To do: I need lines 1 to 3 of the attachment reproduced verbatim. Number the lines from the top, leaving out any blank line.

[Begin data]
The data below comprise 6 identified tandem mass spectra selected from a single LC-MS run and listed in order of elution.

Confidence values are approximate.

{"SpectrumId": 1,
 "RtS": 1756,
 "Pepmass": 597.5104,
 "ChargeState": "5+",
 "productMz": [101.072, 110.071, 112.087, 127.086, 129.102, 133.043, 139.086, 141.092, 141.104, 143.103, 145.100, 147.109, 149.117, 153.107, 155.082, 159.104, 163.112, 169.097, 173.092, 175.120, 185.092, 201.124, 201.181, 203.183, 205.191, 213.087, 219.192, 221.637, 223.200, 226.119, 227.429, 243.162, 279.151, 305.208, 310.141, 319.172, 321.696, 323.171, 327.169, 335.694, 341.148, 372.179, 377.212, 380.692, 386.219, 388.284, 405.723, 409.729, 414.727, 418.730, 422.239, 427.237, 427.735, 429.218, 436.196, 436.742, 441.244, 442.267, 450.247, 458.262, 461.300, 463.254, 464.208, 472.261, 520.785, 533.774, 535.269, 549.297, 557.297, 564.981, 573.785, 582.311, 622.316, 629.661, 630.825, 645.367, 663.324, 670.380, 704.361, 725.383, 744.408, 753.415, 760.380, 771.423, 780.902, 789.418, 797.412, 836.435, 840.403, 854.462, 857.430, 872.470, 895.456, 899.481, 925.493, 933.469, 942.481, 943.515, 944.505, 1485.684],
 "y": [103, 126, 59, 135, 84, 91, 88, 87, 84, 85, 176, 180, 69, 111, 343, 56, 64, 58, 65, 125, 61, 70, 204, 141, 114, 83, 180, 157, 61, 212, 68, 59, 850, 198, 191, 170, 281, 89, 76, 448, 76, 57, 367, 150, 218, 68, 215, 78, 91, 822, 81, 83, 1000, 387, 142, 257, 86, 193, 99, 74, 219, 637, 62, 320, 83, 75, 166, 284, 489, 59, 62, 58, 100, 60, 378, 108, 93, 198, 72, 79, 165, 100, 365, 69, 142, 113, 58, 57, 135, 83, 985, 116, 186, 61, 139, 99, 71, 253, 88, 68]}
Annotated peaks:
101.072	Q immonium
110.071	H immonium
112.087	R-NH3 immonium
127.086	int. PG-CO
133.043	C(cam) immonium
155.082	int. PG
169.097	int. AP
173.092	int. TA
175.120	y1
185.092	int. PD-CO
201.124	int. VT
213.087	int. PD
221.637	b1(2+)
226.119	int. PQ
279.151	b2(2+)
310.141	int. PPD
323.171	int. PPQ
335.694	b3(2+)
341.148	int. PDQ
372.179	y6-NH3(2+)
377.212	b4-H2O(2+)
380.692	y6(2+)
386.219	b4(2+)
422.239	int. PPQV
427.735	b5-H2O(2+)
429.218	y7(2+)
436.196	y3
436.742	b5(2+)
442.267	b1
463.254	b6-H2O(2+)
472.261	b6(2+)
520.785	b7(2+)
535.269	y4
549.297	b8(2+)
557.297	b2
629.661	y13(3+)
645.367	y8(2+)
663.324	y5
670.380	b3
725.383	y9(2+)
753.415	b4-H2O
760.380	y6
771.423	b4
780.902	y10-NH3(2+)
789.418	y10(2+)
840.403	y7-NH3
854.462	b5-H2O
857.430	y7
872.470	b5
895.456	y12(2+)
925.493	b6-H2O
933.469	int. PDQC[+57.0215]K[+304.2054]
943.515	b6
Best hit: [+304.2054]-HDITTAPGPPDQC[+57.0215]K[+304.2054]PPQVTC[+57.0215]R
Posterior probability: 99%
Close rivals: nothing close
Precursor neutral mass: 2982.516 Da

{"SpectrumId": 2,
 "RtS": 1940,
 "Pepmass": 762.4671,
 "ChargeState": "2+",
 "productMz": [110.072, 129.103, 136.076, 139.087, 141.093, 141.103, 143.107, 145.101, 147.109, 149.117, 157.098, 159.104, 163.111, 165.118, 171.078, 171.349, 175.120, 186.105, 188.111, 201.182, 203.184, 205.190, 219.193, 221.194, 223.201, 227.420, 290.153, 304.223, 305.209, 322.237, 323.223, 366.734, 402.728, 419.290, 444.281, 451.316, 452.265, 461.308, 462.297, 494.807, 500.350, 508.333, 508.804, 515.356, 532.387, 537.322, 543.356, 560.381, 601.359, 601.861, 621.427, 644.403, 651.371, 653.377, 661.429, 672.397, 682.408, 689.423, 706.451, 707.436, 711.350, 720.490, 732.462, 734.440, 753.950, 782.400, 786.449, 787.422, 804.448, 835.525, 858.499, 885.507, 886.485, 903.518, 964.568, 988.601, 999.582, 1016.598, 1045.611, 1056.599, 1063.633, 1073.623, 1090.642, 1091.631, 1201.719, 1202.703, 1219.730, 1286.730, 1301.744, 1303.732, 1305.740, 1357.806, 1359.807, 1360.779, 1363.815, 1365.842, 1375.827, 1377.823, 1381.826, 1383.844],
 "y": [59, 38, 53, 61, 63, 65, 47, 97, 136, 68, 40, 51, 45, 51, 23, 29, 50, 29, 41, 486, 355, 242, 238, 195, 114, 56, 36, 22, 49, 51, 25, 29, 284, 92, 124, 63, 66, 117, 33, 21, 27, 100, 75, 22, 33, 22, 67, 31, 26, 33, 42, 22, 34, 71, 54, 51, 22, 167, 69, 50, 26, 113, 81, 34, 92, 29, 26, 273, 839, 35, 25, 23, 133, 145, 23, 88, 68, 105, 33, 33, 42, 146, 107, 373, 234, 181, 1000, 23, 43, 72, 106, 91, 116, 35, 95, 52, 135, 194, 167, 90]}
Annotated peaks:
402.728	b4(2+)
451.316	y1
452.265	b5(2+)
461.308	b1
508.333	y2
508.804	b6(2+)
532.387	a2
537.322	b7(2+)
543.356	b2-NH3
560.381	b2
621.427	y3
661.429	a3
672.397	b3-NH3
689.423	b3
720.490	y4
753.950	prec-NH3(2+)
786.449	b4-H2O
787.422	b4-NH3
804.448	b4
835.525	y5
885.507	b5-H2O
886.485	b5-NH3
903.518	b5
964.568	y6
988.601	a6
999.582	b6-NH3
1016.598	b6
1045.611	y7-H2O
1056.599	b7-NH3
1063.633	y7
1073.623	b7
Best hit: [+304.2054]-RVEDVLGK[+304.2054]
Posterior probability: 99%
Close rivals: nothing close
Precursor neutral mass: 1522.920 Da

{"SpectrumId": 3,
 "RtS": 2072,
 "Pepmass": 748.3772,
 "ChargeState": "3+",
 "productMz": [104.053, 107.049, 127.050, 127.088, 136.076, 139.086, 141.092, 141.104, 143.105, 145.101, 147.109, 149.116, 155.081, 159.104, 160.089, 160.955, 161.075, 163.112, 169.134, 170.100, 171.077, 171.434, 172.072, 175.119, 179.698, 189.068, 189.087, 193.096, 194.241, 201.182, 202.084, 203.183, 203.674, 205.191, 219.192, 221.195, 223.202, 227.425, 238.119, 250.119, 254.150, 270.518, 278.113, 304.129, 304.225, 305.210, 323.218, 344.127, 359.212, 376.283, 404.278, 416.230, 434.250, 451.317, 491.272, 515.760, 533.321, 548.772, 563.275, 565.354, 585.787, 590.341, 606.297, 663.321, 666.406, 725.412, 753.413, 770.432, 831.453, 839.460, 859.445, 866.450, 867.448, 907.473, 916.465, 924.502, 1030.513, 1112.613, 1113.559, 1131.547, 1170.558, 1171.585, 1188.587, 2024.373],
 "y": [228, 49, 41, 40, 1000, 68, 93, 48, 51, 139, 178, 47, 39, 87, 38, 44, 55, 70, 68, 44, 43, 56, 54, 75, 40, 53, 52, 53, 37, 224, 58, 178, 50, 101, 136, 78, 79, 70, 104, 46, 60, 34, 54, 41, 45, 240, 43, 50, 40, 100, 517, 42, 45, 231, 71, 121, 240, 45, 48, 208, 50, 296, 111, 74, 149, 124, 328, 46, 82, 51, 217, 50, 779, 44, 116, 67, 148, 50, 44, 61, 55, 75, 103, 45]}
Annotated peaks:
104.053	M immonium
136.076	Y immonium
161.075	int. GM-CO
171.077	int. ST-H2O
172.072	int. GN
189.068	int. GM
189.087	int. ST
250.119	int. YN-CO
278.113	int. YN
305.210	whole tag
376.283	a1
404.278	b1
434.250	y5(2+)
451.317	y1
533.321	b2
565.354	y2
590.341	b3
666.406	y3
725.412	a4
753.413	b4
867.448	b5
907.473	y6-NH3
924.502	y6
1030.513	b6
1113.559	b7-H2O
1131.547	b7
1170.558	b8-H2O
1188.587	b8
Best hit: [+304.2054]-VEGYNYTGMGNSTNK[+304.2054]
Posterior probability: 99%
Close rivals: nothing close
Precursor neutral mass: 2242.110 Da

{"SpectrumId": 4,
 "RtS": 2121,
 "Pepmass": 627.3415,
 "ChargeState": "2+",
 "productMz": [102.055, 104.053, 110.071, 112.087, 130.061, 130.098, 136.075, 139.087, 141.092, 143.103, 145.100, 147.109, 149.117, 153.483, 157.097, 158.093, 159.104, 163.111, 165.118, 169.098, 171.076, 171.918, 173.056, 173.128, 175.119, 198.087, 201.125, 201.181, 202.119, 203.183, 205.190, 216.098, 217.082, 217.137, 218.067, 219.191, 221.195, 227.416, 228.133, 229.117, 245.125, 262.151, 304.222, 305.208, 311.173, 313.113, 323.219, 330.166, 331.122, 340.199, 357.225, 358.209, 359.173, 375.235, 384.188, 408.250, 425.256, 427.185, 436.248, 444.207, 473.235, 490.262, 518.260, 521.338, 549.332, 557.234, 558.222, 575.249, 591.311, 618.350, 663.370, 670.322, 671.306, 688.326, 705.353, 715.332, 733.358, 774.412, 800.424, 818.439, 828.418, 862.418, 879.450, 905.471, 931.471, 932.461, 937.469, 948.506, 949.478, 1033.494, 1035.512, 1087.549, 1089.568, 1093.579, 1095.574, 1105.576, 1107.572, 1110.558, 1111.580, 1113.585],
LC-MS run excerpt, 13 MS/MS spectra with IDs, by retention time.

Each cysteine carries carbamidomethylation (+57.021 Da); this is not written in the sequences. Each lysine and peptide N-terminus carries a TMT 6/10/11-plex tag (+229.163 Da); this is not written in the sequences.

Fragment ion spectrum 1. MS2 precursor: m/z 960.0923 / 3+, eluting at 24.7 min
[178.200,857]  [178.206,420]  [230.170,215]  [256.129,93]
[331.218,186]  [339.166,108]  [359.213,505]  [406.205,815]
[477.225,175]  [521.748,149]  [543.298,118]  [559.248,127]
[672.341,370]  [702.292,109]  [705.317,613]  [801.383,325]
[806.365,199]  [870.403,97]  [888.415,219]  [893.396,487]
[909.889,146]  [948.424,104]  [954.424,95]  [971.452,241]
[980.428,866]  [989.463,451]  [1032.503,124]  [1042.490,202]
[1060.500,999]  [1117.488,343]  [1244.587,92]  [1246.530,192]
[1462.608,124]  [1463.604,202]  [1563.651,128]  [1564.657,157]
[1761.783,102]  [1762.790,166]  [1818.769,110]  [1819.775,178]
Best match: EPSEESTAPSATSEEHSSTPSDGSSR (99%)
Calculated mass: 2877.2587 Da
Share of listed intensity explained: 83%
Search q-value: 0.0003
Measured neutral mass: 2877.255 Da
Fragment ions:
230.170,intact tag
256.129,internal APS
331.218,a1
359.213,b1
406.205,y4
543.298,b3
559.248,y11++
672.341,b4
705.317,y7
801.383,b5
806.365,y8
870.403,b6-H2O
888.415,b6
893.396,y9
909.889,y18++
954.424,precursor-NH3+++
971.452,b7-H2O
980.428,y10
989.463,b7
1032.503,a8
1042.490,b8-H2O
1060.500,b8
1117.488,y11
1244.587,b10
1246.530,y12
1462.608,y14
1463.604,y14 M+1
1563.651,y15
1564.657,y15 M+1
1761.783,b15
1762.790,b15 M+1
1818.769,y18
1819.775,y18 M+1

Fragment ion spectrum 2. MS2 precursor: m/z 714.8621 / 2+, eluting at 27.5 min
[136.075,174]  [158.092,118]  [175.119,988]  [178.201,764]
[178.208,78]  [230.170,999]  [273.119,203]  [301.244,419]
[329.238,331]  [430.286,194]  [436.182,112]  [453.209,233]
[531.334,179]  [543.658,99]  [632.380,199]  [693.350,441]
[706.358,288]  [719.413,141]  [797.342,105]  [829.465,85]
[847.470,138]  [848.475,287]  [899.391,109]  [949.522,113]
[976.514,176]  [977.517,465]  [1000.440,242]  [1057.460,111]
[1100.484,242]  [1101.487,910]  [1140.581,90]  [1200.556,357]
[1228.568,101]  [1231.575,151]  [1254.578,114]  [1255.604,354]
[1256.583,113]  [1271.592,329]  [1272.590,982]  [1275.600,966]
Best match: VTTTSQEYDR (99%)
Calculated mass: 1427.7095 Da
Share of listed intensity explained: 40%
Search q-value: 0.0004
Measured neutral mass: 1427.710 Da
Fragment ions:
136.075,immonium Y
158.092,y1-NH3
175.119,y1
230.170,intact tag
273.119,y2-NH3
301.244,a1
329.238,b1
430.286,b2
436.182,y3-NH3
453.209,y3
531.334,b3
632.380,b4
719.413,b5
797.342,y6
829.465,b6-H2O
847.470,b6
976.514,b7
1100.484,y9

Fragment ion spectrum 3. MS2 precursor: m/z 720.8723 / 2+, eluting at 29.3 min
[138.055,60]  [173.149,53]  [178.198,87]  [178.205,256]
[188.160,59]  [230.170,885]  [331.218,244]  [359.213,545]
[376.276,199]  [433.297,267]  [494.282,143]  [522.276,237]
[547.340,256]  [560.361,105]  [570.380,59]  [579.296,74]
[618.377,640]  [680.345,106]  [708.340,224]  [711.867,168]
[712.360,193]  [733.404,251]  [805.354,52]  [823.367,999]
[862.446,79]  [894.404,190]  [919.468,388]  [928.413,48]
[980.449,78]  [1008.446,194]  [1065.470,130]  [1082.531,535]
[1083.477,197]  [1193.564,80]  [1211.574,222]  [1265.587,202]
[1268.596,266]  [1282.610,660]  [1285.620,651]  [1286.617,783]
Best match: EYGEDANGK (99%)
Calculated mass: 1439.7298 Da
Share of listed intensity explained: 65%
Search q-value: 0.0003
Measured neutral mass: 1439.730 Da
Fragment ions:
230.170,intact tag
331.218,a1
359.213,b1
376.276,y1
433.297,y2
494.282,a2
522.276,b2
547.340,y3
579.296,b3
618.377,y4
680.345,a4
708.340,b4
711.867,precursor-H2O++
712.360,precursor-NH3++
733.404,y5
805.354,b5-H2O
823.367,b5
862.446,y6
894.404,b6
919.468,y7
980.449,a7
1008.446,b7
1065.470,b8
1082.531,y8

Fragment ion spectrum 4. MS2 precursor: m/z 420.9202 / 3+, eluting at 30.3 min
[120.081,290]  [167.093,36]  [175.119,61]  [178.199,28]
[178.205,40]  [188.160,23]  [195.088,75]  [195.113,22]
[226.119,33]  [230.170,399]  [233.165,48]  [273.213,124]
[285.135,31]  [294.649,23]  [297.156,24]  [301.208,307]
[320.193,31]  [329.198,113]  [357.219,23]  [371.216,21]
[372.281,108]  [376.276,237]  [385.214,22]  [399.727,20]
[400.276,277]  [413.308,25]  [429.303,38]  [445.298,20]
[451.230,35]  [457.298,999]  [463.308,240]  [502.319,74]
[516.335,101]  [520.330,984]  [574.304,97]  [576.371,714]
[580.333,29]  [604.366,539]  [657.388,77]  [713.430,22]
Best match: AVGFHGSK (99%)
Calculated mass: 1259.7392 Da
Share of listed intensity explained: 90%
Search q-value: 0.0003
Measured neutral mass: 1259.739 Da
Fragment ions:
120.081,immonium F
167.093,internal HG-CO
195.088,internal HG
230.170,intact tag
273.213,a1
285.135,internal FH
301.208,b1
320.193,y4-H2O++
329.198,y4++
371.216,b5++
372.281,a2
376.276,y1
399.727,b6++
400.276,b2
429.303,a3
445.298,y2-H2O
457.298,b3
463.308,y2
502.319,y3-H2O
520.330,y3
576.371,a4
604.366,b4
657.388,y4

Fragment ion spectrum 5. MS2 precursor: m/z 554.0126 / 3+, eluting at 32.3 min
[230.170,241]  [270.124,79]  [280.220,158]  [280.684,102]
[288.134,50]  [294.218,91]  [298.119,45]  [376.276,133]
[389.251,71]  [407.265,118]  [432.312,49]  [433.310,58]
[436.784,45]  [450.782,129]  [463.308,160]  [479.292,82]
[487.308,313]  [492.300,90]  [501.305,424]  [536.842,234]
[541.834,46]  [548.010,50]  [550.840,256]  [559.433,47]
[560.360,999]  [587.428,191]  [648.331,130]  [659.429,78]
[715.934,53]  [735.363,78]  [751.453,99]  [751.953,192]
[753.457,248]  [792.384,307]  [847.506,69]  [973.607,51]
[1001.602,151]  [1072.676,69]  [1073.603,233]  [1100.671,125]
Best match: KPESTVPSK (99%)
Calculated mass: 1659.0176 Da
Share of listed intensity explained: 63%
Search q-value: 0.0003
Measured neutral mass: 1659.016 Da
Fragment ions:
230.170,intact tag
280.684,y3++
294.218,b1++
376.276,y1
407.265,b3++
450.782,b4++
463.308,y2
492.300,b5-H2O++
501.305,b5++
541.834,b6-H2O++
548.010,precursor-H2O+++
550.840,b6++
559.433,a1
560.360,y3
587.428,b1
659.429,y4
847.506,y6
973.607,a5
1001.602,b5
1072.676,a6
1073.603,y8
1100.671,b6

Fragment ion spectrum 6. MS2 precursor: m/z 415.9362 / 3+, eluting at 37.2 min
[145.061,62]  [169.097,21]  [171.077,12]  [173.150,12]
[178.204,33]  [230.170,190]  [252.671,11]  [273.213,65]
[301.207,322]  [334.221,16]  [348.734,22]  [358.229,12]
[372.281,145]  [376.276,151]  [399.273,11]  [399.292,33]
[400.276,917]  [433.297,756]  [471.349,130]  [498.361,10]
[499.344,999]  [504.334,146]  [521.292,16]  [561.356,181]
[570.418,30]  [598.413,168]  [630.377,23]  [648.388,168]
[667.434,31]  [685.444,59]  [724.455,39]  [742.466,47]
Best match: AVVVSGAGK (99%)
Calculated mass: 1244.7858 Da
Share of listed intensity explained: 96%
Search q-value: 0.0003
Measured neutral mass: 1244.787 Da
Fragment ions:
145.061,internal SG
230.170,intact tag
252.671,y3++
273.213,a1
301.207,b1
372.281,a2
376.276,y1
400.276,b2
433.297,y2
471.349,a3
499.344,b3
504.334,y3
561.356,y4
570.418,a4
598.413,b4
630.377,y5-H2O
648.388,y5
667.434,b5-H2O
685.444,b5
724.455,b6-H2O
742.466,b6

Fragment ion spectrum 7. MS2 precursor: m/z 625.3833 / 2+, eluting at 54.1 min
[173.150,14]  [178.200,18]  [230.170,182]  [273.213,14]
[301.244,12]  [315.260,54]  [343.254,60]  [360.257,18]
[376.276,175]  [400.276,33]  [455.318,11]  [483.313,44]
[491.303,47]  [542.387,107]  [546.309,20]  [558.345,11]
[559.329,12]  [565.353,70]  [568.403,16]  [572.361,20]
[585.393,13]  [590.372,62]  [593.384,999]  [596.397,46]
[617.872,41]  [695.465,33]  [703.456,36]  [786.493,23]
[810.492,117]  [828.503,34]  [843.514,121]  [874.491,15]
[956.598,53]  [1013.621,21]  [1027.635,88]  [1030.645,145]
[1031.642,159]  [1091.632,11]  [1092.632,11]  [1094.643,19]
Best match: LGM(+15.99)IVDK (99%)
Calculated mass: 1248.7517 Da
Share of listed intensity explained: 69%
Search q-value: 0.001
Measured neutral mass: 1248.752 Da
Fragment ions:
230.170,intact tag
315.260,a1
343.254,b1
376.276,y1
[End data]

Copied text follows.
The data below comprise 6 identified tandem mass spectra selected from a single LC-MS run and listed in order of elution.

Confidence values are approximate.

{"SpectrumId": 1,